University Of Hawaii, Berkeley Launch Marine Bioproduct Initiative

November 01, 1998

The University of Hawaii is the lead university and the University of California, Berkeley, its partner in a new National Science Foundation (NSF) Engineering Research Center dedicated to marine bioproducts destined for the chemical, pharmaceutical, nutraceutical and life sciences industries. The UH Marine Bioproducts Engineering Center (MarBEC) was selected from more than 160 initial proposals to receive $12.4 million over five years from NSF.

"The world's oceans represent one of our largest untapped biological resources. The diversity of marine life points to a myriad of new bioproducts waiting to be discovered and developed commercially," notes UH President Kenneth P. Mortimer. "A special feature of MarBEC's technology transfer program is its strong linkage to key business, financial and economic development organizations in Hawaii and to national laboratories and industries."

MarBEC has a critical mass of expertise that can be called upon to tackle major barriers or pursue opportunities in a timely fashion. In addition to the talented faculty at UH and Berkeley (see fact sheet), MarBEC will draw on Hawaii's experience and natural advantages in collecting and analyzing marine products and organisms, Mortimer adds. Years of research have created large and unusual collections of varied marine microbes at UH. The University's exceptional marine and ocean research fleet will aid in acquisition of even more biological resources, some from extreme environments, such as the undersea volcano Loihi, located 20 miles off the Big Island of Hawaii and extensively monitored by UH scientists.

"MarBEC's vision is to be a Pacific cornucopia that brings forth 21st century marine biotechnology businesses," says Oskar R. Zaborsky, center director and the HECO Williamson-Matsunaga Fellow in Renewable Energy Engineering Research (FREE) at UH Manoa. "We are in the international Year of the Ocean, and the time has come for a national effort that will bring benefits to Hawaii, California and the rest of the nation."

Adds Zaborsky: "MarBEC's mission is to lay the groundwork for future use of marine biotechnology products in the chemical, pharmaceutical, nutraceutical and life sciences industries. MarBEC will incorporate expertise from many different fields of engineering and marine sciences to develop the basis of a working marine biotechnology industry. Priority marine bioproducts include carotenoid pigments, polyunsaturated fatty acids, biocatalysts and bioactive agents of medicinal use."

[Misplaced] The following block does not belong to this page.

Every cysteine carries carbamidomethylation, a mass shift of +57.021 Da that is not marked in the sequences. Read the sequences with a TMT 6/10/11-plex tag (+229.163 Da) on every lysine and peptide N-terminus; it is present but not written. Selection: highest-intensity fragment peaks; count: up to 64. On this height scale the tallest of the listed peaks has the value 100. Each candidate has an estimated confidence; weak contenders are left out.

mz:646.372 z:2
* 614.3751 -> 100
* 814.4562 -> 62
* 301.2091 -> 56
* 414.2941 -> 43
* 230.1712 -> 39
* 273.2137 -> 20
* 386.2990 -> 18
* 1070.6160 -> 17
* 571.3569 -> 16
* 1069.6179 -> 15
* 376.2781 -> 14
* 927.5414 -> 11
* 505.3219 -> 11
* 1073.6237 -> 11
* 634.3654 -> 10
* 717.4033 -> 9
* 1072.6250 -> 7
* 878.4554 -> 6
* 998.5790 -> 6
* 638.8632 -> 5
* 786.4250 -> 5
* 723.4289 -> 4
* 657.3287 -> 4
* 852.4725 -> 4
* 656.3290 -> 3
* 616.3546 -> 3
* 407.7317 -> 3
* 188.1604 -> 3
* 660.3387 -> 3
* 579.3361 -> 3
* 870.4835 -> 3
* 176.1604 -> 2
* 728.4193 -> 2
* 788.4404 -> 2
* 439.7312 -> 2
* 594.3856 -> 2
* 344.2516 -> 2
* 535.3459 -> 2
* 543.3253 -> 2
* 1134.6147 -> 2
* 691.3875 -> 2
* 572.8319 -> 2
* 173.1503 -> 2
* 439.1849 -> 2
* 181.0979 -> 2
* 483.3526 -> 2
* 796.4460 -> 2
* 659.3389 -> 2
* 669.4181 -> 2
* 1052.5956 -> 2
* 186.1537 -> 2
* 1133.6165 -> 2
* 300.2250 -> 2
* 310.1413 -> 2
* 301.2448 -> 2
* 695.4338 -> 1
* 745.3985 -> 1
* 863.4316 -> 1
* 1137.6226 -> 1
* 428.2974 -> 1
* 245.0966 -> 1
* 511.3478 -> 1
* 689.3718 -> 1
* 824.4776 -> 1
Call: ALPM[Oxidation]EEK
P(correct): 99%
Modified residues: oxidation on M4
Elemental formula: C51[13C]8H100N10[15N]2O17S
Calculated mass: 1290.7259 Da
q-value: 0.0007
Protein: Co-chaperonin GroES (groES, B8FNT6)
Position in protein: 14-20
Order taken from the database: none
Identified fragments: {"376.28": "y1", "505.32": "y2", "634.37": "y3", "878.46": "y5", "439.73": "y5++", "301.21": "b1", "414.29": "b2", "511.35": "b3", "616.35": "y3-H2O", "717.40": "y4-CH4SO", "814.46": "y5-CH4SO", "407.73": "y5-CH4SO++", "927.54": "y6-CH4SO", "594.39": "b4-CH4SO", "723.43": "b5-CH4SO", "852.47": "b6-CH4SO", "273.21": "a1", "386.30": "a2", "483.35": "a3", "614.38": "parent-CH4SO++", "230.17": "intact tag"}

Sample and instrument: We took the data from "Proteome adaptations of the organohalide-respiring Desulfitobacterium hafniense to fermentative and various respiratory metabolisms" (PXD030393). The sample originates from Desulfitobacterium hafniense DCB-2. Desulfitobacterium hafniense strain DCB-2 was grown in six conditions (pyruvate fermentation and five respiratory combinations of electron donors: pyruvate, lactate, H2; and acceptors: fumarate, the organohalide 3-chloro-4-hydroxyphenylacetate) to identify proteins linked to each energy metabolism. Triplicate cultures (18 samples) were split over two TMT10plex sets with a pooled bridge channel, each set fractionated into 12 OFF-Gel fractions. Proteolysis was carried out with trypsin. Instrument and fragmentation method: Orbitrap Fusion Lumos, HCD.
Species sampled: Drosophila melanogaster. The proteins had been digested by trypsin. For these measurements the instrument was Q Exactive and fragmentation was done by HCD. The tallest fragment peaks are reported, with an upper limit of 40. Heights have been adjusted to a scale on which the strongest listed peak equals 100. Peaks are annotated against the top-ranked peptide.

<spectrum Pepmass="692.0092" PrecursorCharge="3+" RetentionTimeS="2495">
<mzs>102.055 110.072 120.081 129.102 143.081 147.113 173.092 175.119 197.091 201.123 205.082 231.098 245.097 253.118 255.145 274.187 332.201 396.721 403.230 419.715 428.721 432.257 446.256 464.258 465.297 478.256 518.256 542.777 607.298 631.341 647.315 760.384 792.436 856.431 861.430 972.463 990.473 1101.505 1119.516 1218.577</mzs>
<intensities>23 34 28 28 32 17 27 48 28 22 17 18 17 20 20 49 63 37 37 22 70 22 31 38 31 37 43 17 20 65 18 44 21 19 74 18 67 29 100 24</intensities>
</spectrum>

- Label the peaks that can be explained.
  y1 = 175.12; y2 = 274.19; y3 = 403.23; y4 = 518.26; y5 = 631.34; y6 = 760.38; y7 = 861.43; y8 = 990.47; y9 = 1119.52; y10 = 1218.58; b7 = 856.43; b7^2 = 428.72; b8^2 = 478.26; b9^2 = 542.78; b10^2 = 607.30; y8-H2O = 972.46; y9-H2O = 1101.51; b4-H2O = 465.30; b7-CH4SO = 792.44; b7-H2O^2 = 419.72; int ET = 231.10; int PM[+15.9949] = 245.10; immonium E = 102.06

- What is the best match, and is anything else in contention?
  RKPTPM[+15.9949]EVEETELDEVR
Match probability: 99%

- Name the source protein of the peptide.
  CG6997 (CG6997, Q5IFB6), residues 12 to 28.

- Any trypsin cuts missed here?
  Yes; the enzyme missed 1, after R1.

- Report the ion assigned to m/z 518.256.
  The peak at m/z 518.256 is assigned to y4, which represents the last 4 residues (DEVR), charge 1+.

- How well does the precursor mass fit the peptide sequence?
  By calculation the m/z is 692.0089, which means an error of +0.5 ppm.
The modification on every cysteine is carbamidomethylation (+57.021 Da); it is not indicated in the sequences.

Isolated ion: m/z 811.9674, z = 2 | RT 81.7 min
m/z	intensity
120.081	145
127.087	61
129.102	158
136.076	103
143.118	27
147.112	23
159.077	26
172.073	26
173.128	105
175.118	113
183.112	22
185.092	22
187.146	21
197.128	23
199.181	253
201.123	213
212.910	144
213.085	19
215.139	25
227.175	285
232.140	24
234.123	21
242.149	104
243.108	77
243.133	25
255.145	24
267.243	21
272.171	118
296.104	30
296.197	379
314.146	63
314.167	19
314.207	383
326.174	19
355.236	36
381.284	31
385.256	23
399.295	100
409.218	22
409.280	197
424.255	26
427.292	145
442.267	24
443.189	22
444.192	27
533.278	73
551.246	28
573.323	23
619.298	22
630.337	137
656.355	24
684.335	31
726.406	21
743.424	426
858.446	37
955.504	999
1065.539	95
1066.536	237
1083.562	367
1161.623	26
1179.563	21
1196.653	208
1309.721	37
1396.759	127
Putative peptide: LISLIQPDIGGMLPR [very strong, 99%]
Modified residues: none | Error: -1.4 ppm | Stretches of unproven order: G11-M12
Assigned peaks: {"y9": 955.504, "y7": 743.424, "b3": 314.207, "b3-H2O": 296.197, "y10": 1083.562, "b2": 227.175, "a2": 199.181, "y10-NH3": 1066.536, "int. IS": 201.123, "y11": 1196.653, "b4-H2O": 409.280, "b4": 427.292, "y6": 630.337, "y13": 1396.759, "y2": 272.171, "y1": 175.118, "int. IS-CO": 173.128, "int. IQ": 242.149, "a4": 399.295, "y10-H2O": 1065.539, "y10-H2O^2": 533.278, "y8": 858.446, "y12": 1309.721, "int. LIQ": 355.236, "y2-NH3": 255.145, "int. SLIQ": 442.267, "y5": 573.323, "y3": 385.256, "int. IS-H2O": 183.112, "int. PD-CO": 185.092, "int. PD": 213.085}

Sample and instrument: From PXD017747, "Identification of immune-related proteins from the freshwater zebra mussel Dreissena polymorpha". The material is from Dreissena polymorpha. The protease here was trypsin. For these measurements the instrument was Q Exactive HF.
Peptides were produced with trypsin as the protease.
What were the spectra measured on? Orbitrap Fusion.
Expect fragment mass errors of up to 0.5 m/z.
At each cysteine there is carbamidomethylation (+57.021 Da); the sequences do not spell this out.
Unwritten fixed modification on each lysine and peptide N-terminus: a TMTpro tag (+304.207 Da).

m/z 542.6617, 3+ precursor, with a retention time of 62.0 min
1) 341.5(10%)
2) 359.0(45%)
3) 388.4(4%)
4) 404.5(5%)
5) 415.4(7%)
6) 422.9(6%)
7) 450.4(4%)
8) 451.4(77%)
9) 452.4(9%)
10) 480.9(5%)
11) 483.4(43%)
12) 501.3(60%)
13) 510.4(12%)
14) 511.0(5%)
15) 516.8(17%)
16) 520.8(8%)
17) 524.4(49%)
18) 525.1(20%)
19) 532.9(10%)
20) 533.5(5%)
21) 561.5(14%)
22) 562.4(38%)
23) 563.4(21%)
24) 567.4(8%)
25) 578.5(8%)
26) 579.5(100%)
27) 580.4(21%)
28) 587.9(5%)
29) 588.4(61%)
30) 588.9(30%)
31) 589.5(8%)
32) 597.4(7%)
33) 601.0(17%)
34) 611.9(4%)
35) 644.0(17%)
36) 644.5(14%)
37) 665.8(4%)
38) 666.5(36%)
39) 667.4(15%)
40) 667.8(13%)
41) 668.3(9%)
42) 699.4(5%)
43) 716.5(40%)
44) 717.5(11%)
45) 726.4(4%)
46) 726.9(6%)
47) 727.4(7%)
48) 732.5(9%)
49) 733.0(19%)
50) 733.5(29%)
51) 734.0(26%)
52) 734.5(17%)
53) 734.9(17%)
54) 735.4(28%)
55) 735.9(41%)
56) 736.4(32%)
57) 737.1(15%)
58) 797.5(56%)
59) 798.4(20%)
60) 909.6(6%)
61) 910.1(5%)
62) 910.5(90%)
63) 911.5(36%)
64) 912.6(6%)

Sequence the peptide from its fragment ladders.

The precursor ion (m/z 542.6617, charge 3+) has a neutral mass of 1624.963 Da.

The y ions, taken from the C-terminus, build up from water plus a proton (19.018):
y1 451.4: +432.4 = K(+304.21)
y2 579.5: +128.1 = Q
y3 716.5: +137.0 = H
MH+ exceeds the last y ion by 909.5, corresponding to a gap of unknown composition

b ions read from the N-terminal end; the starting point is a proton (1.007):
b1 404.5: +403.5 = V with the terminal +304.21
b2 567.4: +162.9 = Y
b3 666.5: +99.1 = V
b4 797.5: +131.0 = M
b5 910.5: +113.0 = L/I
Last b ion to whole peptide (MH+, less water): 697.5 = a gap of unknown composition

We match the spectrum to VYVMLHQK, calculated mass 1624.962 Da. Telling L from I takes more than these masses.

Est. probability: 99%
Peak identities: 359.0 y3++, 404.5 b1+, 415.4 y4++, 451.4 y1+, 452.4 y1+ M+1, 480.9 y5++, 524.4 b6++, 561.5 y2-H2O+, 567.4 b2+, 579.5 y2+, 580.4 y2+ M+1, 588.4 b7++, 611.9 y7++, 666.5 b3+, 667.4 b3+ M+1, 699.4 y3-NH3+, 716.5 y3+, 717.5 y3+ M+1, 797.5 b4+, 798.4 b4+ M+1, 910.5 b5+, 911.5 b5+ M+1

MarBEC will involve students from chemical engineering, ocean engineering and marine microbiology to create a new, interdisciplinary curriculum to produce the next-generation marine biotechnology engineers, Zaborsky continues. Additional partners in the multi-disciplinary effort include three national laboratories (Argonne National Laboratory, Edgewood Research Development and Engineering Center, and Eastern Regional Research Center), the Bishop Museum, State of Hawaii Department of Business, Economic Development and Tourism. Participating industrial firms include Aquasearch Inc., Aquatic Farms, Cyanotech Corporation, Eastman Chemical Company, Genencor International, Hawaiian Electric Company, Honolulu Venture Capital Inc., Monsanto Company and Precision Systems Science Company.

Documents officially accepting the grant to establish MarBEC were signed today at a UH Manoa gathering attended by Hawaii Gov. Benjamin Cayetano and Lt. Gov. Mazie Hirono. Says Cayetano: "Marine biotechnology is an industry that has its natural home in Hawaii because of the University of Hawaii. Our university ranks among the most respected in the world in marine science."

University of Hawaii at Manoa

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